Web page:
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A Nationwide Population-Based Cohort Study of Migraine and Organic-Psychogenic Erectile Dysfunction

Wu, Szu-Hsien MD; Chuang, Eric BS; Chuang, Tien-Yow MD; Lin, Cheng-Li MSc; Lin, Ming-Chia PhD; Yen, Der-Jen MD; Kao, Chia-Hung MD

Section Editor(s): Alves., Marco

doi: 10.1097/MD.0000000000003065
Research Article: Observational Study

As chronic illnesses and chronic pain are related to erectile dysfunction (ED), migraine as a prevalent chronic disorder affecting lots of people all over the world may negatively affect quality of life as well as sexual function. However, a large-scale population-based study of erectile dysfunction and other different comorbidities in patients with migraine is quite limited. This cohort longitudinal study aimed to estimate the association between migraine and ED using a nationwide population-based database in Taiwan.

The data used for this cohort study were retrieved from the Longitudinal Health Insurance Database 2000 in Taiwan. We identified 5015 patients with migraine and frequency matched 20,060 controls without migraine from 2000 to 2011. The occurrence of ED was followed up until the end of 2011. We used Cox proportional hazard regression models to analyze the risks of ED.

The overall incidence of ED was 1.78-fold greater in the migraine cohort than in the comparison cohort (23.3 vs 10.5 per 10,000 person-years; 95% confidence interval [CI] = 1.31–2.41). Furthermore, patients with migraine were 1.75-fold more likely to develop organic ED (95% CI = 1.27–2.41) than were the comparison cohort. The migraine patients with anxiety had a 3.6-fold higher HR of having been diagnosed with ED than the comparison cohort without anxiety (95% CI, 2.10–6.18).

The results support that patients with migraine have a higher incidence of being diagnosed with ED, particularly in the patient with the comorbidity of anxiety.

From the Department of Physical Medicine and Rehabilitation (S-HW, T-YC), Taipei Veterans General Hospital and National Yang-Ming University; UC Berkeley Mishler Lab Undergraduate Researcher (EC), Intended B.S. Molecular and Cell Biology, University of California, Berkeley, CA; College of Medicine (C-LL); Management Office for Health Data (C-LL), China Medical University Hospital, Taichung; Department of Nuclear Medicine (M-GL), E-Da Hospital and I-Shou University, Kaohsiung; Department of Neurology, Neurological Institute (D-JY), Taipei Veterans General Hospital and National Yang-Ming University School of Medicine, Taipei, Taiwan; Department of Nuclear Medicine and PET Center (C-HK), China Medical University Hospital, Taichung; Graduate Institute of Clinical Medical Science (C-HK), China Medical University, Taichung, Taiwan.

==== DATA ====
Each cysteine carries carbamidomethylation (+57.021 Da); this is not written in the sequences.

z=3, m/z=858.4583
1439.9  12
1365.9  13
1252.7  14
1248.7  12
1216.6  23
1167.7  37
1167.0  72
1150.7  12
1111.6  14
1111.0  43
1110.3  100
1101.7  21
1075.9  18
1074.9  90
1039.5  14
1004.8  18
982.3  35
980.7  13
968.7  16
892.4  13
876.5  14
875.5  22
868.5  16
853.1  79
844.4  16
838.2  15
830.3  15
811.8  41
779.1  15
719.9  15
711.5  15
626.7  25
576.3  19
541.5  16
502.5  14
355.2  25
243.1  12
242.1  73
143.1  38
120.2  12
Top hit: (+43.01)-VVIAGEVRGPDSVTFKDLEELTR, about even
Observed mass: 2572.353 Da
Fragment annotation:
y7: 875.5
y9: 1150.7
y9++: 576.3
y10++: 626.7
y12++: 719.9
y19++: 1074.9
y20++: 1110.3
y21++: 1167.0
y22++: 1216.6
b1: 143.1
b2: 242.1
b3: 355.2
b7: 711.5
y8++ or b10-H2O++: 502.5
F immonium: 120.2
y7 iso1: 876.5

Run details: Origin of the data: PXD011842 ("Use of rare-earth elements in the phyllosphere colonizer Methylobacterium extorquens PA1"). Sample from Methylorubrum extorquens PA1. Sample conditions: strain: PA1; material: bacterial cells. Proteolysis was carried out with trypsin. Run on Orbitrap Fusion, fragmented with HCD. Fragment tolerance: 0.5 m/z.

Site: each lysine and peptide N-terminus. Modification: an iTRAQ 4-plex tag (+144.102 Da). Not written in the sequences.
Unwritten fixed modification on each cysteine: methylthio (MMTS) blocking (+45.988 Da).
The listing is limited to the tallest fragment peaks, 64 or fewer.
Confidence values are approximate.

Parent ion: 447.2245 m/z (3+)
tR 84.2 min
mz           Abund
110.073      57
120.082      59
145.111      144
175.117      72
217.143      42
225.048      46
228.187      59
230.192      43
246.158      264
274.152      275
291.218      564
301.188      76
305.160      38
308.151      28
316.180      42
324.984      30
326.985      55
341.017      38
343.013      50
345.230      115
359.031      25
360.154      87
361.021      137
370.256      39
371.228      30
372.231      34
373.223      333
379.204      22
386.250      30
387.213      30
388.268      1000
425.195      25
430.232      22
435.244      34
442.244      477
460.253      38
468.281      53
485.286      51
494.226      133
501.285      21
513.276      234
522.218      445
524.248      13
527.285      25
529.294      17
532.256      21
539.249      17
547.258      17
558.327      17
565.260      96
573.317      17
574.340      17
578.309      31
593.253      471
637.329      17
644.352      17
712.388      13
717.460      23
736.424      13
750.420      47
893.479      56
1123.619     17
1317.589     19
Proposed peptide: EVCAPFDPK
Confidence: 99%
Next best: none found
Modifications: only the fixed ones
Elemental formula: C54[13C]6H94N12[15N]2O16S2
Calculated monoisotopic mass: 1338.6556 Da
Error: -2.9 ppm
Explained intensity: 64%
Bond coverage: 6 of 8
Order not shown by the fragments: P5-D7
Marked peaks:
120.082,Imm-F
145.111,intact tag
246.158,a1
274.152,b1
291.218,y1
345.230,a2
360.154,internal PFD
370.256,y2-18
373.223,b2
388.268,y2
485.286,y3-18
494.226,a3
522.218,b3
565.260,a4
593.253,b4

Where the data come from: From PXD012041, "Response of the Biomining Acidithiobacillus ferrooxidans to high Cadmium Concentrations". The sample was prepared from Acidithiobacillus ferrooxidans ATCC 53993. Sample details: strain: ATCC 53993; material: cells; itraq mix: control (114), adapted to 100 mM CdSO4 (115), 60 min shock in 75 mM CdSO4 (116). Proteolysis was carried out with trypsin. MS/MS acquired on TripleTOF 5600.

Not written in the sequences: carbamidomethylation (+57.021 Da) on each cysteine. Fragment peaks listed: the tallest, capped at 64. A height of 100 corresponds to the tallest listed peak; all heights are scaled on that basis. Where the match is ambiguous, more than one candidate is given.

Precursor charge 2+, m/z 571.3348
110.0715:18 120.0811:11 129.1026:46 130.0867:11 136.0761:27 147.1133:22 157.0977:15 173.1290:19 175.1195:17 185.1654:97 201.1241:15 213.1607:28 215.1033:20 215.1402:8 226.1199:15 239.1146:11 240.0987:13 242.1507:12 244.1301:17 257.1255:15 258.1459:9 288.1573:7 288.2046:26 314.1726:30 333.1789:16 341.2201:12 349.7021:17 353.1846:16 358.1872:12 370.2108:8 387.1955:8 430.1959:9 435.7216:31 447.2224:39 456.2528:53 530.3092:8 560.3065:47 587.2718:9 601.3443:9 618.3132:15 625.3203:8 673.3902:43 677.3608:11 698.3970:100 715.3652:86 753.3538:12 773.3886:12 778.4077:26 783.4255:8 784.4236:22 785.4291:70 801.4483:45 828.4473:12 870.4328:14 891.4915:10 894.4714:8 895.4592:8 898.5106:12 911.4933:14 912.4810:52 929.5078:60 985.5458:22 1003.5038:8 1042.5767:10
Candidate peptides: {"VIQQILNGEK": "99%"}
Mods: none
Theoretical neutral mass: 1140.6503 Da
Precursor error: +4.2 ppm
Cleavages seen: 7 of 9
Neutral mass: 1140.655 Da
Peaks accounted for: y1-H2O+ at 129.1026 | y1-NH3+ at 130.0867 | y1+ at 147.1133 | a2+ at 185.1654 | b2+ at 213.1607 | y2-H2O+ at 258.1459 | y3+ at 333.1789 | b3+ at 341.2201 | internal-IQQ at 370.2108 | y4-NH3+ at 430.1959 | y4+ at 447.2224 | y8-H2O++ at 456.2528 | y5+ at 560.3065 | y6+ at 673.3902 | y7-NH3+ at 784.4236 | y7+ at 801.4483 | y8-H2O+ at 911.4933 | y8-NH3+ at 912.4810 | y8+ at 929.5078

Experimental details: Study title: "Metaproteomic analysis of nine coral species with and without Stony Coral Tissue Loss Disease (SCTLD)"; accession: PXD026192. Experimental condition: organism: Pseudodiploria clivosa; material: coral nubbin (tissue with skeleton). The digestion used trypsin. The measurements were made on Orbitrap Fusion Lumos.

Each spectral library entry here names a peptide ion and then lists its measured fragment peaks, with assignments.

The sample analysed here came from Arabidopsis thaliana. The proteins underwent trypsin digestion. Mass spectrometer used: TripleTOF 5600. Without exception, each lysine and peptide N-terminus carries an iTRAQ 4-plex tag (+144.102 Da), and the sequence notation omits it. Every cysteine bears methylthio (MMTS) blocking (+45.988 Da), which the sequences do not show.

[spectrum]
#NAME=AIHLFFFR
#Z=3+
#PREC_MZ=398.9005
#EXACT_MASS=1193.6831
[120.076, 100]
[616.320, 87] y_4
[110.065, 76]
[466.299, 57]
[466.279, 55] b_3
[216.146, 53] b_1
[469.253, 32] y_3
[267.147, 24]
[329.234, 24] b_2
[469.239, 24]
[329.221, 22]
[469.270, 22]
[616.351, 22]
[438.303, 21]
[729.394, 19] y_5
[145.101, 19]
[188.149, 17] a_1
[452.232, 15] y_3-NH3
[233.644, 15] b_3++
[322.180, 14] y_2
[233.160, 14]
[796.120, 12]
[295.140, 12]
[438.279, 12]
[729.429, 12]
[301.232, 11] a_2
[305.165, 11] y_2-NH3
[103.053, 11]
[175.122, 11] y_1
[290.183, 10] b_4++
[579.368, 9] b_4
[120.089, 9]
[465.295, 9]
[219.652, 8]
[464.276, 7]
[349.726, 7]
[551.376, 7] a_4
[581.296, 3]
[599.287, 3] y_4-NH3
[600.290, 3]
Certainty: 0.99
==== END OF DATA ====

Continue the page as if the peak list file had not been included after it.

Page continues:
Correspondence: Chia-Hung Kao, Graduate Institute of Clinical Medical Science, College of Medicine, China Medical University, Taichung, Taiwan, Republic of China (e-mail:

Abbreviations: aHR = adjusted hazard ratio, BNHI = Bureau of National Health Insurance, CI = confidence interval, ED = erectile dysfunction, LHID 2000 = Longitudinal Health Insurance Database 2000, NERD = nonerosive reflux disease, NHI = National Health Insurance, NHIA = National Health Insurance Administration, NHIRD = National Health Insurance Research Database, NHRI = National Health Research Institutes

Author contributions—all authors have contributed significantly, and that all authors are in agreement with the content of the manuscript. Conception/design: all authors; provision of study materials: C-HK; collection and/or assembly of data: all authors; data analysis and interpretation: all authors; manuscript writing: all authors; final approval of manuscript: all authors.

S-HW and M-CL contributed equally to this study.

Also, D-JY and C-HK contributed equally to this work.

Funding: this study is supported in part by Taiwan Ministry of Health and Welfare Clinical Trial and Research Center of Excellence (MOHW105-TDU-B-212-133019), China Medical University Hospital, Academia Sinica Taiwan Biobank Stroke Biosignature Project (BM10501010037), NRPB Stroke Clinical Trial Consortium (MOST 104-2325-B-039-005), Tseng-Lien Lin Foundation, Taichung, Taiwan, Taiwan Brain Disease Foundation, Taipei, Taiwan, and Katsuzo and Kiyo Aoshima Memorial Funds, Japan; and CMU under the Aim for Top University Plan of the Ministry of Education, Taiwan. The funders had no role in study design, data collection and analysis, decision to publish, or preparation of the manuscript. No additional external funding received for this study.

The authors have no conflicts of interest to disclose.

This is an open access article distributed under the Creative Commons Attribution-NoDerivatives License 4.0, which allows for redistribution, commercial and non-commercial, as long as it is passed along unchanged and in whole, with credit to the author.

Received August 10, 2015

Received in revised form February 12, 2016

Accepted February 22, 2016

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Because chronic pain and disease are associated with sexual dysfunction, migraine is a common chronic disease involving many people in the world and related to different psychological problems and poor quality of life such as sexual function.1–3

The influences of the chronic disease on sexual function are several causes and impacts on different sexual processes.4 It is necessary to integrate normal neurological, psychological, and vascular responses for normal sexual function. Different sexual processes and responses could be changed due to chronic illness by disturbance of the integrity of hormonal, vascular, and neural for the genitalia, as well as the influences of different medications. Many neuropsychiatric disorders are strongly related to a lot of chronic or systemic diseases may induce sexual dysfunction.5–7 From another point of view, the impaired sexual function could also induce many social problems and poor life quality for the patient and his wife.8,9